David Bowie Was Our Mirror

David Bowie Was Our Mirror

David Bowie’s lyrics were hard to mine for political content, but his songs will continue to suit moments they were never written for.

David Bowie mural, London (duncan c / Flickr)

David Bowie is gone.

The sky opened up over New York on the Sunday he died with a brief but violent storm. I was on the highway and we slowed to a crawl, but by the time we reached our destination the rain was almost gone and the most spectacular double rainbow I’ve ever seen arced over the Hudson River, a rainbow that truly ranged from violet to bright red, the colors of Bowie.

This morning when I heard the news it took me a minute to connect the dots but now it feels like a sign.  Bowie made things feel like magic when you didn’t believe in magic. He made the impossible feel possible.

It was “New Killer Star” from the 2003 album Reality that sent me over the edge this morning into racking sobs. It was “Blackstar” from the album he released days before the death he knew was coming, that was in my head as I climbed out of bed, having gotten the news from a text, and fed the dog and did normal morning things. The best thing about Bowie was that he changed constantly and yet you knew, always, that at the core was something beautifully strange and utterly true. In later concert performances, his old songs were changed, some utterly: the first song I put on this morning was “Five Years” from the Reality tour in the mid-2000s, a song that when it was written in the early 1970s was about the end of the world, and coming from the lips of an older man sounded like it was about the end of his life. When he knew he was dying, he turned that into more art.

Bowie, as everyone has already said, belonged to the weird kids, the awkward ones, the queers and femmes, to everyone who’s ever felt alien. He belonged to the future, and it is so strange to think that he no longer will be part of it. He was always a little bit ahead of us.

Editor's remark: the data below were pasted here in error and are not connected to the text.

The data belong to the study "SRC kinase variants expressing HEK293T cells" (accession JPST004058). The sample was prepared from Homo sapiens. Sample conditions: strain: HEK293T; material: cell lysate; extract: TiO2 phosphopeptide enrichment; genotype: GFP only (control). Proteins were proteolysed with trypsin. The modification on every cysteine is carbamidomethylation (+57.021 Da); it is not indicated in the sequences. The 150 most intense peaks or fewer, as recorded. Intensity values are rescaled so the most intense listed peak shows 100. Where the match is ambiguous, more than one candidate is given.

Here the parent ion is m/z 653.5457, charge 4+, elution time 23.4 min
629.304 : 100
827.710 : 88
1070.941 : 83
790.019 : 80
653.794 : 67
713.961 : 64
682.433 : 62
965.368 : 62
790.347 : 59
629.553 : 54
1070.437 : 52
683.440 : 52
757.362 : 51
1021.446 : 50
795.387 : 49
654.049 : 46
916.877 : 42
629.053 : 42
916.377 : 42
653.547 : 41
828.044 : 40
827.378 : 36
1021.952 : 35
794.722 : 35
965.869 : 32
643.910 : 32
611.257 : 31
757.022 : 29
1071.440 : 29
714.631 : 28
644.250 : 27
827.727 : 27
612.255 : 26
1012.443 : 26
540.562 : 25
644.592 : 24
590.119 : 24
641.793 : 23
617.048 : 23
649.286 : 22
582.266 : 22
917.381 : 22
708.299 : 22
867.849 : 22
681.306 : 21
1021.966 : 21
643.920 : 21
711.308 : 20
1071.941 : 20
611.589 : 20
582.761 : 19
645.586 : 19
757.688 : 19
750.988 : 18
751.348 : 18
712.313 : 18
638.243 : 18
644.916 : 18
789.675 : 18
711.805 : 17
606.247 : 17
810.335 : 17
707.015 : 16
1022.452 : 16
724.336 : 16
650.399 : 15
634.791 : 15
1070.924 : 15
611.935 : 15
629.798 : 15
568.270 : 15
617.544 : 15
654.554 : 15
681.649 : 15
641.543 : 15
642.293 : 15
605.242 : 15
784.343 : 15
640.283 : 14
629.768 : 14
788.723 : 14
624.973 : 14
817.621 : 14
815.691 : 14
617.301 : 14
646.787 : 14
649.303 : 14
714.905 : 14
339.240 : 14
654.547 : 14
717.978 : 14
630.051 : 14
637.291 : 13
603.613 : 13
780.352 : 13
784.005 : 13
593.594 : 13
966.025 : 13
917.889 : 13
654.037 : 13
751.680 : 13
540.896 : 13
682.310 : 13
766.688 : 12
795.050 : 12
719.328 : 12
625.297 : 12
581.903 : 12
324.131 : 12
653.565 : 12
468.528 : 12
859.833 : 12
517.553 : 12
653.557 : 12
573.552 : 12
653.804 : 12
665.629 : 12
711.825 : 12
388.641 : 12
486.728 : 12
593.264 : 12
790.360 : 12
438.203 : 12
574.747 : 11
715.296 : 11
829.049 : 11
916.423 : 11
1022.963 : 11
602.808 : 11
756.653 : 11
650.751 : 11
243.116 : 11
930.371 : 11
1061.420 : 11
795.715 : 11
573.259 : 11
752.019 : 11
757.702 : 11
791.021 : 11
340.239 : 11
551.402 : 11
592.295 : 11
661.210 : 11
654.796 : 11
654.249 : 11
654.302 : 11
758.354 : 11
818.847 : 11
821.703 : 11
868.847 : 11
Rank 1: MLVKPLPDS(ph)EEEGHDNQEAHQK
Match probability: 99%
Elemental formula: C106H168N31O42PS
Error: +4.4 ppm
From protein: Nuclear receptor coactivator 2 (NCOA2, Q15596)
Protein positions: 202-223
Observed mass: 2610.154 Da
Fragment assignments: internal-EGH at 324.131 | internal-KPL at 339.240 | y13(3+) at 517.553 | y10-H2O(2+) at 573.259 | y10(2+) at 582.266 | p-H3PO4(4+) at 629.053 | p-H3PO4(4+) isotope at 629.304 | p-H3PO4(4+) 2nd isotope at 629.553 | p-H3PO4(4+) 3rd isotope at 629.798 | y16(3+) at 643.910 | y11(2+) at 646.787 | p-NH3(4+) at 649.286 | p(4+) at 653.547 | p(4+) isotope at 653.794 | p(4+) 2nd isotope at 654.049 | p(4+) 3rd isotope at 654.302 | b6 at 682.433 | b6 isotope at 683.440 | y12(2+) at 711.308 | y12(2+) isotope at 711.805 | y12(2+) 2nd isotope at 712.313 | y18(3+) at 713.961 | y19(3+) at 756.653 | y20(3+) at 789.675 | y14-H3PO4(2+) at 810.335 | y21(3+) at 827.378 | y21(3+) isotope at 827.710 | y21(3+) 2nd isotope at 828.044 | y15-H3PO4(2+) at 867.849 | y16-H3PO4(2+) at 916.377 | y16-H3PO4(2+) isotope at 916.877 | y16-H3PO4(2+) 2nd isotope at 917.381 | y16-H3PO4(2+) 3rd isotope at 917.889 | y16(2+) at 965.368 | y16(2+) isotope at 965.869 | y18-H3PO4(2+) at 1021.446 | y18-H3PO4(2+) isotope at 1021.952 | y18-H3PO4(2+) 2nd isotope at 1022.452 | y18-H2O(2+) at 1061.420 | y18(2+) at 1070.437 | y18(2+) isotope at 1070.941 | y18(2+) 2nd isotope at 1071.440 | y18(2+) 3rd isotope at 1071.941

How to sum up a life? The exhibition “David Bowie Is…” came the closest but even walking through the Bowie-approved display of his costumes, his music, his scribbled lyric sheets and musical instruments and the comic books and novels that inspired him, you would find yourself looking around for something more. He made twenty-seven studio albums, created and destroyed glam rock, played a variety of instruments, starred in children’s movies and horror films, exploded a generation’s ideas about gender, made art that evoked his working-class roots while confounding self-proclaimed intellectuals. He inspired countless others to push a little harder, to be a bit wilder.

Bowie tempts writers toward autobiography. When you write about him you write about the way he made you feel, often at a particular moment in your life when his voice was the only thing that captured what was happening to you. When I write about Bowie I remember moments of Bowie-serendipity on dance floors and in karaoke bars and in stores and out of car windows. I think of a meltdown in a cheap hotel room to the tune of “Andy Warhol,” of delicious stolen kisses, and of walking around unfamiliar cities with my chin buried in a scarf and earbuds in my ears, of fears I’d lost everything and of the possibility of something new.

To paraphrase Bowie’s contemporary (and rumored lover) Lou Reed, he was our mirror.

Bowie’s lyrics were hard to mine for political content; he famously used the “cut-up method” to rearrange the words he’d written into something stranger and more lovely. And yet his songs continue to suit moments they were never written for—“Five Years” sounds like the looming reality of climate change, “Changes,” is the epigraph for the 1980s school-rebellion movie The Breakfast Club and for my own impending book about social movements since 2008. Bowie wrote dystopia after dystopia, played with the detritus left after the world we knew was gone, and left us with so many songs that suit the moment now he is gone, too. He made us contemplate the wreckage, the inevitability of losing even ourselves, and made us stronger for it.

He was, at the end, human, though we wanted to think of him as something more. He made mistakes, did horrible things. He loved and lost and loved again. He made good art and bad art. He took risks. He changed, so many times, without having to disavow what he had been, and gave us courage to change, too. Ultimately, he was mortal, like us, and had to die, but even facing that, he was in control. He said goodbye to the people he loved, and he said goodbye to all of us, who loved him. We will all think his life was cut too short, wonder what else he could have made, since his last album is as brilliant and heartbreaking as anything he’d made.

We all have to be a little weirder, a little louder, a little more willing to change without him.

Sarah Jaffe is a fellow at the Nation Institute and an independent journalist. She is the co-host, with Michelle Chen, of Dissent’s Belabored podcast, as well as a member of Dissent’s editorial board. She is currently working on a book about social movements since the financial crisis.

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